"We have asked for an immediate hearing," SMHS principal Dr. Tom McCullough said in a release earlier today. "We stand by the information we submitted [to the TSSAA] regarding the student transfer and believe him to be eligible."
The TSSAA, after sending two staff members to the school last Thursday declared that the player was ineligible based on the fact that he did not live in the Signal Mountain High School district.
However, the grounds for Signal's appeal are based on Section 13-B in the TSSAA handbook that states that a student is ineligible unless he resides in the territory of the school to which he is transferring. The TSSAA section states that a territory is the "geographic boundaries and bus routes of the area served by the school as established by the local board of education."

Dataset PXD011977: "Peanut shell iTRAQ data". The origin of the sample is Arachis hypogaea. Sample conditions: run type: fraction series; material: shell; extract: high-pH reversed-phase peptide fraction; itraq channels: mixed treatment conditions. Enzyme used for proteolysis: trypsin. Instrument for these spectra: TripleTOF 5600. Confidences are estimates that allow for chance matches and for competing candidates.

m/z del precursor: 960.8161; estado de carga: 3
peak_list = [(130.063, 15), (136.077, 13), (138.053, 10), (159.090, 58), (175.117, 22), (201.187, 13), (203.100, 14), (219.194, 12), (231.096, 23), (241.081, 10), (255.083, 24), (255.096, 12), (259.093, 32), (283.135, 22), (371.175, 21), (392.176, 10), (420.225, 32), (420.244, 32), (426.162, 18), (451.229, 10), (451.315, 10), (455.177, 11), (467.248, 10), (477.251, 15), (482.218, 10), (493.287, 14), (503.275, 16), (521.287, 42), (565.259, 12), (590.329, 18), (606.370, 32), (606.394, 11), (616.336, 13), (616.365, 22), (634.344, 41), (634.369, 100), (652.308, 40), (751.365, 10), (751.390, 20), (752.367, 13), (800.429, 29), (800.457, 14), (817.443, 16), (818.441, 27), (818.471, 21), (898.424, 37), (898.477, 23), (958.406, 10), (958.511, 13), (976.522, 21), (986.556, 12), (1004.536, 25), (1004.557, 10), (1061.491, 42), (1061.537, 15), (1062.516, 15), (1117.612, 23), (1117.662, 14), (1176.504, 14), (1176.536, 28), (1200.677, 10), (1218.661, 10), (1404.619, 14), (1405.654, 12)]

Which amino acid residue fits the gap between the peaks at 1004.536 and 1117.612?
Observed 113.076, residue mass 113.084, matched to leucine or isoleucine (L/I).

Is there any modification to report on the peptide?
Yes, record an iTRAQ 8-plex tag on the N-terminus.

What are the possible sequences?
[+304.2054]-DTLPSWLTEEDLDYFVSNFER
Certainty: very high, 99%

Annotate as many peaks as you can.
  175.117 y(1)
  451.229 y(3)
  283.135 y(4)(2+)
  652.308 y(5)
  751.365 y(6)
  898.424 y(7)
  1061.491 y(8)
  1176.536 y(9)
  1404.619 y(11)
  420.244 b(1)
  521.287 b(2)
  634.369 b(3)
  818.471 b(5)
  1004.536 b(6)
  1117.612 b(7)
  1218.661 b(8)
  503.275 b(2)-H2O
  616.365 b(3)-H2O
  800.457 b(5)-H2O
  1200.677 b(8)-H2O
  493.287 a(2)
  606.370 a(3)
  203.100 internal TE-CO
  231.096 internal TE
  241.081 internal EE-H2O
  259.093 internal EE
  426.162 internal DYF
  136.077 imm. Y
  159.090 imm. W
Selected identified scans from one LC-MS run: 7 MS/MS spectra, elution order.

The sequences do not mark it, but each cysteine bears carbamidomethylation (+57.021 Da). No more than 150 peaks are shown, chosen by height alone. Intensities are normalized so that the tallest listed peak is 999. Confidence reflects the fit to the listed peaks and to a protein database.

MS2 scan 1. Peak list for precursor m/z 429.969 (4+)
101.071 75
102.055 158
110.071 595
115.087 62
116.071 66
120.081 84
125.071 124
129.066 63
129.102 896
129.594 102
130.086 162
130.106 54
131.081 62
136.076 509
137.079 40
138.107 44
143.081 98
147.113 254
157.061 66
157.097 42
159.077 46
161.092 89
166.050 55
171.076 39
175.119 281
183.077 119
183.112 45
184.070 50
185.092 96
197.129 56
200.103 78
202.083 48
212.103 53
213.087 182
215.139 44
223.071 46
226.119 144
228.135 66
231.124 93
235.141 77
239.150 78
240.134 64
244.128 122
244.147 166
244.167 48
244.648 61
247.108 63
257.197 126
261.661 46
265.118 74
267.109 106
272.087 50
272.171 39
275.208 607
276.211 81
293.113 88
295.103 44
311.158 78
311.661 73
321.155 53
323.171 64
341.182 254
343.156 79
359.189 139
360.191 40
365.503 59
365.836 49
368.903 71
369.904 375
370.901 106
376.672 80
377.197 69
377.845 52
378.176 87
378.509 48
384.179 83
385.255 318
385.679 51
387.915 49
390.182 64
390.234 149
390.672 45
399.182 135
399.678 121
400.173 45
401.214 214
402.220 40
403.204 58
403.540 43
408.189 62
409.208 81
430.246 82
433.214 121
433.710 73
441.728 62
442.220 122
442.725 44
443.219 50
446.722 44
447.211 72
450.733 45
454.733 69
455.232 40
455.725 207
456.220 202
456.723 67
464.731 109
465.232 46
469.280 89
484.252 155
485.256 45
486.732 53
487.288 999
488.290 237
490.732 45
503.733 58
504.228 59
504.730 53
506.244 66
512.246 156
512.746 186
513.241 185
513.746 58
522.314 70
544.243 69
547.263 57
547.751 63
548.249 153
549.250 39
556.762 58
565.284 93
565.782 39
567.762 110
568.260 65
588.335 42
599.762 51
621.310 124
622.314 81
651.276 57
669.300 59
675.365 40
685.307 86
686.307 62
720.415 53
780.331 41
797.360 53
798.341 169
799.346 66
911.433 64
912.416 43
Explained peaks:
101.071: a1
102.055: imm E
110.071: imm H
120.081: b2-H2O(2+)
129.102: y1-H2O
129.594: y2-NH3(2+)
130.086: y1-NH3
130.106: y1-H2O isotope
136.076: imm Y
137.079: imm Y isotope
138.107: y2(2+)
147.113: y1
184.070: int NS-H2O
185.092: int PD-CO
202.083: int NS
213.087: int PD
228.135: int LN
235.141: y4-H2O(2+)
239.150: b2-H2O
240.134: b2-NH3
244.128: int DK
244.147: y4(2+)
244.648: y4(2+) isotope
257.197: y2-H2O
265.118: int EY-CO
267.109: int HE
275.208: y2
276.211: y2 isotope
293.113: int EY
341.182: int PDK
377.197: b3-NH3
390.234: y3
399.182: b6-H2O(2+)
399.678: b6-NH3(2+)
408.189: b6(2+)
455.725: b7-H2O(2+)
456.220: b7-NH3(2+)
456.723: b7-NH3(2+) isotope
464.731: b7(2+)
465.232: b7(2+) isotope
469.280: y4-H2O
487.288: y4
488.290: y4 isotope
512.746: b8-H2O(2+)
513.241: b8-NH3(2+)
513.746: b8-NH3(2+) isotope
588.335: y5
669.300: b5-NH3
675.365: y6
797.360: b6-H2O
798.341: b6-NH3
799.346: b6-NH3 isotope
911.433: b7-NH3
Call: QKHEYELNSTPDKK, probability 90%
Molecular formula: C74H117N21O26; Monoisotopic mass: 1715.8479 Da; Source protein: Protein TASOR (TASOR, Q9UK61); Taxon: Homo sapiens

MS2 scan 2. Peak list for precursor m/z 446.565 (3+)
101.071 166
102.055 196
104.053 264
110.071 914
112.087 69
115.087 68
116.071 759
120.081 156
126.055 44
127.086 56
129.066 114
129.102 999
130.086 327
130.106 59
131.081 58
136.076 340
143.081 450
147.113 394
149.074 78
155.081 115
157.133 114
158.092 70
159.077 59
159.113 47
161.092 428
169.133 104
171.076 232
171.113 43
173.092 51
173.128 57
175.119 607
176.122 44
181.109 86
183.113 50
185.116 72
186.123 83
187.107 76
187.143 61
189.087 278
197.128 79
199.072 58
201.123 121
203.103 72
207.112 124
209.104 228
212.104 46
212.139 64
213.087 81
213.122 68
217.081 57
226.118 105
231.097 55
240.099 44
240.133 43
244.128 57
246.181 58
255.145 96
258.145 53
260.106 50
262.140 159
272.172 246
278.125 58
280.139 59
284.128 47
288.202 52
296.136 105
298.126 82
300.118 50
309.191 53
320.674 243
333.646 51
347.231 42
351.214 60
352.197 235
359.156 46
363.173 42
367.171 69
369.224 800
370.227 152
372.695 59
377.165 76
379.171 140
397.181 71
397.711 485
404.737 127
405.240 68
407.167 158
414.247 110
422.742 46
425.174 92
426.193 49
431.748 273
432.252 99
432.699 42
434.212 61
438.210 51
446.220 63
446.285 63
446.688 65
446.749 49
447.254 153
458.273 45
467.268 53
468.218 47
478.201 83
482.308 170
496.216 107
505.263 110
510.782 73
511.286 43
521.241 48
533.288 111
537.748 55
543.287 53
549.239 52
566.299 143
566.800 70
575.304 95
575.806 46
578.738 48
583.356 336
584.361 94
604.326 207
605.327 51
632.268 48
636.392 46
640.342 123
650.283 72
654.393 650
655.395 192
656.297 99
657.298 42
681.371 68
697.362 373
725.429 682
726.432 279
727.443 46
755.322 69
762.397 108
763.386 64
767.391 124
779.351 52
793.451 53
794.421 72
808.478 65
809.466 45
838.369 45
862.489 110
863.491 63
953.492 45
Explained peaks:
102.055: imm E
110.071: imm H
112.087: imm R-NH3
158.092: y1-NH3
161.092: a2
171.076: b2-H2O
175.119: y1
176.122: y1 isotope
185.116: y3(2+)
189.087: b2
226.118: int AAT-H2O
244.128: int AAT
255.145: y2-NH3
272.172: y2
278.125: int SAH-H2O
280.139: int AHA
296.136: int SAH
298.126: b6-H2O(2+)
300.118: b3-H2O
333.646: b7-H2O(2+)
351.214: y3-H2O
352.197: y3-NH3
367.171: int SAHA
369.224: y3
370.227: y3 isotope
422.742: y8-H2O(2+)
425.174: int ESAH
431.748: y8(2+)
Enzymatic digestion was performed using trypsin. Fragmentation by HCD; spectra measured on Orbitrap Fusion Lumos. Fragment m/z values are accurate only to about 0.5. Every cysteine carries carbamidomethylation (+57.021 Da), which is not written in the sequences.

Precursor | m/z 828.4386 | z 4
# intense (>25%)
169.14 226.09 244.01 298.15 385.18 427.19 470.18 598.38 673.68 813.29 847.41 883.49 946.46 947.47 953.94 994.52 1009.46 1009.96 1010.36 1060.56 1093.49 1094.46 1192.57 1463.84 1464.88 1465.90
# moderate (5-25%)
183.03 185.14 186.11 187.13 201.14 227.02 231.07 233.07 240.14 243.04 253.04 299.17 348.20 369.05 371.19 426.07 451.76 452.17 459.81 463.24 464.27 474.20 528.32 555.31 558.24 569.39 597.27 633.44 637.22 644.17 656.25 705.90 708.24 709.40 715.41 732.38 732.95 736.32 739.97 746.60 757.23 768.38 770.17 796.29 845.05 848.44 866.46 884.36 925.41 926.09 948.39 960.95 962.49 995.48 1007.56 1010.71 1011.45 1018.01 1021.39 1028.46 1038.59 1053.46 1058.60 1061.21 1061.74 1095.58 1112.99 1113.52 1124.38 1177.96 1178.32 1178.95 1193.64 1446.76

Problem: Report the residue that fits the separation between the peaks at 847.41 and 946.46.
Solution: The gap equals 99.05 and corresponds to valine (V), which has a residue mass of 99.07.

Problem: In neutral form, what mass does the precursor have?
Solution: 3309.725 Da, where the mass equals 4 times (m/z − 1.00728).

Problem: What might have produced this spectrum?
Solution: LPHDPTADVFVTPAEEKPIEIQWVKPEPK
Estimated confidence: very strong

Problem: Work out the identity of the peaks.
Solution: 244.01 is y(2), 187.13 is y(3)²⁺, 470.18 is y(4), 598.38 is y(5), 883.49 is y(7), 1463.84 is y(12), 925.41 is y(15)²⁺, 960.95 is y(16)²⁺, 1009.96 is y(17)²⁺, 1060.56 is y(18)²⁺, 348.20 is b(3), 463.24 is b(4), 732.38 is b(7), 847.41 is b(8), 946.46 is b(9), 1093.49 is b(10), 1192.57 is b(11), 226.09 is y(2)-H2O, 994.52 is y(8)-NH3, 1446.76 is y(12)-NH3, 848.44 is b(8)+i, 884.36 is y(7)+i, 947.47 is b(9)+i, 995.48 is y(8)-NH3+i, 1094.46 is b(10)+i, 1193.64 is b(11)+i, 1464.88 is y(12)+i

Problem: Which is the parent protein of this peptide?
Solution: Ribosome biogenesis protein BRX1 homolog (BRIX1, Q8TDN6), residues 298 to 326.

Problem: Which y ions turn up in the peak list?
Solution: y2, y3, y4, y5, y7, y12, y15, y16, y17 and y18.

The student in question was granted a hardship by the Hamilton County Department of Education.
"The local board of education has established the territory for this student to include Signal Mountain," McCullough said. "If the TSSAA maintains that board-approved hardships do not establish 'territory,' then there are numerous student athletes in Hamilton County and across Tennessee whose eligibility may be questionable."